“In the abstract, a higher credit limit should help your credit score because it will lower your credit utilization ratio as long as how much you owe remains constant or goes down,” says Rossman. But, “if there's any chance you'll view a higher credit limit as an excuse to get deeper into debt, you should avoid it.”
Whether or not you should accept an offer from your lender depends on the nature of the offer. If your lender will increase your credit limit with no strings attached, go ahead and accept. But make sure that the offer is yours for the taking. If you need to “get approved” or “qualify,” think twice.
Increasing your credit limit can lower credit utilization, potentially boosting your credit score. A credit score is an important metric lenders use to determine a borrower's ability to repay. A higher credit limit can also be an efficient way to make large purchases and provide a source of emergency funds.
A higher credit limit can lead to more debt if not used responsibly. If the extra capacity to spend money is there, the temptation may be irresistible. Be sure to follow the number one rule of responsible credit card spending and only make purchases you'll be able to pay off in full by the end of your grace period.
As long as you don't increase your spending by too much and keep making payments on time, your credit score shouldn't be negatively affected by a credit limit increase. And that's because a higher credit limit can lower your overall credit utilization ratio.
A high-limit credit card typically comes with a credit line between $5,000 to $10,000 (and some even go beyond $10,000). You're more likely to have a higher credit limit if you have good or excellent credit.
Overall, though, I would accept it if I was offered it. At the end of the day, the more available credit you have, generally speaking, the higher your credit score due to your credit utilization being lower. If you don't need it, why you accept it.
Once you've made a request, you should generally wait 6-12 months before submitting another. You can ask for another credit limit increase earlier if your financial situation changes, though. For instance, receiving a raise from your job is a great time to ask for an increase since you'll have more money to spend.
Requesting a credit limit increase can hurt your score, but only in the short term. If you ask for a higher credit limit, most issuers will do a hard “pull,” or “hard inquiry,” of your credit history. A hard inquiry will temporarily lower your credit score.
Determine How Much Credit to Ask For
A good rule of thumb is to stick to around a 10% to 25% increase when you make your request. For example, if your current credit limit is $4,000, you might consider asking for a new limit as high as $5,000.
While having a higher credit limit may boost your credit score, be cautious when raising credit limits. The most obvious reason to avoid having too much credit available is that you could spend more, further increasing debt and actually hurting your credit score if you get in over your head.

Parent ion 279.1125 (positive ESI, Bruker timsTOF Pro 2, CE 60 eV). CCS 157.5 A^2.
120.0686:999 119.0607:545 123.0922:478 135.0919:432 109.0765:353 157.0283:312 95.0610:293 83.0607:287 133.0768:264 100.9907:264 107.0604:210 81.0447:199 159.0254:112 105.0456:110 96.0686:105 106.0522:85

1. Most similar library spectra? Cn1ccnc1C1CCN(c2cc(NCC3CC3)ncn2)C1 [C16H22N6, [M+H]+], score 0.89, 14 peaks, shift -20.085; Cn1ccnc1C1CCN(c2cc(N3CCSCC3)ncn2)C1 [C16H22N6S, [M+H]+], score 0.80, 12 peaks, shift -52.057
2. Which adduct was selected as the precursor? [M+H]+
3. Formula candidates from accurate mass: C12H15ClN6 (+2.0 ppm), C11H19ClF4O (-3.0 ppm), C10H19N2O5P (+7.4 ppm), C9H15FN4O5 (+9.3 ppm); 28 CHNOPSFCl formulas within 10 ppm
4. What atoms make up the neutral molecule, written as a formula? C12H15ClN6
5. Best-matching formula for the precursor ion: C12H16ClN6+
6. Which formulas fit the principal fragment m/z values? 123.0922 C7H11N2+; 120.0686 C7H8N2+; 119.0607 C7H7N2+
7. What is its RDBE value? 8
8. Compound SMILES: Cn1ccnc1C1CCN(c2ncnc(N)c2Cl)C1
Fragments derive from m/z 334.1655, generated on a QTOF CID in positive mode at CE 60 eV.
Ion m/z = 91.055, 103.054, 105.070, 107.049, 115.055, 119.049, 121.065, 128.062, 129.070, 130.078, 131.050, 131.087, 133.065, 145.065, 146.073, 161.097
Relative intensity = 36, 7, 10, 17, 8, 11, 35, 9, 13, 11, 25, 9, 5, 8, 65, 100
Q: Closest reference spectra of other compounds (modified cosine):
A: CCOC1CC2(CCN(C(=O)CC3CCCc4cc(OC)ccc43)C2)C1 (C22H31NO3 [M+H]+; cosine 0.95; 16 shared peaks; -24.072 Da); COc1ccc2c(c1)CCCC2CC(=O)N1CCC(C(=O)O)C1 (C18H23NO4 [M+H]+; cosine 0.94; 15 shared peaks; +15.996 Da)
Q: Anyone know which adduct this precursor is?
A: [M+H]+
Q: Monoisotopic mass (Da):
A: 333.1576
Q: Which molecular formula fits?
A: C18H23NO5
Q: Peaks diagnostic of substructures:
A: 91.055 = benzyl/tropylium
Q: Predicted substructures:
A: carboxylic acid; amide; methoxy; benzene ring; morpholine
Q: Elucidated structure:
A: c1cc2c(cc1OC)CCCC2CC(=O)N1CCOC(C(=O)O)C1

Credit card preapprovals are usually a good sign since they show you have met basic criteria like having good credit or a history of employment. With that being said, you may not want to go after the first prequalified credit card offer you receive. That's because, by and large, preapproved doesn't always mean best.
Not only will your credit score sink, but your cosigner will be legally responsible for taking over the debt. Unless they pay the loan, their credit score will also drop, making future loans more difficult for them to land.
In general, you could get approved for a credit card with a $20,000 limit if you have excellent credit, a lot of income, and very little debt.
The credit limit you can get with a 750 credit score is likely in the $1,000-$15,000 range, but a higher limit is possible. The reason for the big range is that credit limits aren't solely determined by your credit score.
A good credit limit is above $30,000, as that is the average credit card limit, according to Experian. To get a credit limit this high, you typically need an excellent credit score, a high income and little to no existing debt.
In 2020, the average credit card credit limit was $30,365, according to Experian data. This was a 3% decrease from the previous year's average. However, average credit card limits also vary by age range, and people who are new to credit or rebuilding their credit may have lower credit limits.
Your FICO® Score falls within a range, from 740 to 799, that may be considered Very Good. A 750 FICO® Score is above the average credit score. Borrowers with scores in the Very Good range typically qualify for lenders' better interest rates and product offers.
The credit scores and reports you see on Credit Karma should accurately reflect your credit information as reported by those bureaus. This means a couple of things: The scores we provide are actual credit scores pulled from two of the major consumer credit bureaus, not just estimates of your credit rating.
The best-known range of FICO scores is 300 to 850. Anything above 670 is generally considered to be good. FICO also offers industry-specific FICO scores, such as for credit cards or auto loans, which can range from 250 to 900.
A good guideline is the 30% rule: Use no more than 30% of your credit limit to keep your debt-to-credit ratio strong. Staying under 10% is even better. In a real-life budget, the 30% rule works like this: If you have a card with a $1,000 credit limit, it's best not to have more than a $300 balance at any time.